There are those of us, myself included, who will defend the automotive travesties of the 1970s until we meet our demise. We’ll say that because of government regulations, the OEMs were choked in regards to what they could deliver to consumers, and they did the best with what resources they had. And even though most of the automotive populace was correct regarding just how shoddy American vehicles were at the time, every now and then a star found its way through the darkness and ultimately, made its way to the streets.
The 1978 Dodge Street Kit Car was one of those bright spots and while not impressive by today’s standards and limited in numbers (only 145 ever produced), it ended up being one of the great automotive mash-ups of the 20th century. From the outside, the Kit Car was a carnival ride for the eyes. With bolted-on fender flares, window louvers, custom spoilers, huge numbers, and fake hood-pins, the Kit Car employed every gimmick in Chrysler’s arsenal and tried its best to mimic a race car.
Tricks aside, the Kit Car did achieve a milestone that no other in 1978 could claim: with its 360-cubic-inch small block that sported Chryslers’ then-new Lean Burn System (one of the first onboard automotive computers), it was the fastest American car produced. Now I say “car” because there are those who will tout that the 1978 Dodge Little Red Express truck was the fastest American vehicle that year, and truth be told, it was. But remember, I said car, not truck, so keep that in mind when your friends try to correct you.
Not too long ago, during a shoot for The House of Muscle, I had the privilege of piloting a pristine example of the Kit Car. It belonged to Randy Dye, owner of Daytona Dodge in Daytona Beach, Florida, and not only was it a joy to look at, but it provided a driving experience that proved much more fulfilling than I’d imagined. With two-tone red paint and a triple-red interior that sported a center console and bucket seats, the Kit Car was surprisingly comfortable. The bucket seats weren’t what you’d call supportive, but thanks to good old-fashioned puffy-stuff seating, driving the Kit Car was akin to rolling around on a couch that utilized a small-block for an ottoman.
That ottoman came in the form of the 5.9-liter Chrysler 360, an engine that in my opinion is one of the great small blocks of all time. Overshadowed by its big-block brothers, the 400 and the 440, most fail to realize that with a simple set of heads, a cam, and some headers, these little guys can be built up to show many a big-block MOPAR a set of taillights. Our test car, however, was still equipped with the electronic Lean Burn System that was to provide early spark advance control, create smoother idling, and overall enhance engine performance. In reality, the technology wasn't as advanced as it should’ve been when released. Therefore most owners were advised to remove the problematic system, as most local technicians did not have the proper equipment or education to diagnose problems with the new tech effectively.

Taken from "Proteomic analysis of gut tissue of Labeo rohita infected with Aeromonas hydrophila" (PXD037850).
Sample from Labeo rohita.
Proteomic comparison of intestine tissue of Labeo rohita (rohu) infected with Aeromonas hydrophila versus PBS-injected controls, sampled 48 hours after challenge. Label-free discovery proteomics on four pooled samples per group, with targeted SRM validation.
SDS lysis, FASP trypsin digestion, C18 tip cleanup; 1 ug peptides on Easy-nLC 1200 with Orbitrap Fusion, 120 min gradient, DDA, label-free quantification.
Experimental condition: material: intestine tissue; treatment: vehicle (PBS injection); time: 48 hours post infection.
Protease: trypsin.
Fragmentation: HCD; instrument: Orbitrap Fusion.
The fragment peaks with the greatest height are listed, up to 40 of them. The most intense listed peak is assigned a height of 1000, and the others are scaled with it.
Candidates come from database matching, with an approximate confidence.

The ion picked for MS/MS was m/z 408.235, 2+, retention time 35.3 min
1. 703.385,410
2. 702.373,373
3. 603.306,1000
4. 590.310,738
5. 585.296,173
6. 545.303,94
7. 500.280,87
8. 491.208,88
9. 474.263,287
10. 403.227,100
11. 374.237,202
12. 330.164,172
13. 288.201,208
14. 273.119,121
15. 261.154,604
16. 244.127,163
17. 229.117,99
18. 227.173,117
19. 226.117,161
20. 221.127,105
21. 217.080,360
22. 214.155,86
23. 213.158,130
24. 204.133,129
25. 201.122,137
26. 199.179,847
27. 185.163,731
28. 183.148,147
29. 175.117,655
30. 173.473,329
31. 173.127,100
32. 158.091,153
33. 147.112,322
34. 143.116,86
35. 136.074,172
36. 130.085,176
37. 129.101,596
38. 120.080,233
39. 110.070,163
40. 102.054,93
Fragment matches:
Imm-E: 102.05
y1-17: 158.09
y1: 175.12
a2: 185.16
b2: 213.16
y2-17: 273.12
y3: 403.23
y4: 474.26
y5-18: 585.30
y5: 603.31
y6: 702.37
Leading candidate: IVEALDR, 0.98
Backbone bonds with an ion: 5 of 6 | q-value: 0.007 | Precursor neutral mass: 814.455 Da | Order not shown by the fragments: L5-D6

Fitted with a transverse torsion bar suspension up front and leaf springs with a solid live axle out back, the Kit Car drove beautifully, providing a smooth compliant ride and an eerily quiet cabin with the windows up. The claimed 220 horsepower and 280 lb-ft of torque felt honest when you planted your right foot. It didn’t throw you back in the seat in as much as it provided a leisurely ride to 60 mph in about 7.3 seconds (about one second slower than a new V-6 Challenger).
As with most American cars of the time, the over-assisted power steering was vague and communicated very little in the way of road feel to the driver. Braking was accomplished by power discs with large single-piston calipers up front and finned drums out back. Overall pedal feel was firm, which may fool some into thinking that the brakes of old work great. What people must understand, however, is that the cars of this era generally take about 45-percent longer to come to a stop from 70 mph than their modern day counterparts, which means giving yourself some extra stopping distance is never a bad idea.
The 1978 Dodge Aspen Kit Car is an anomaly and one of the best expressions of American marketing during a decade when superfluous add-ons meant performance. With such low production numbers, seeing one in person is an event; driving one is an event on steroids. This thing draws attention. It is Lightening McQueen before Lightening McQueen ever existed—a true sheep in wolf’s clothing. Yet in a time when Saturday Night Fever was in theatres and Jimmy Carter was President, the 1978 Dodge Aspen Kit Car with Lean Burn computer system seemed to make perfect sense in a world that was about to enter a decade of technological change.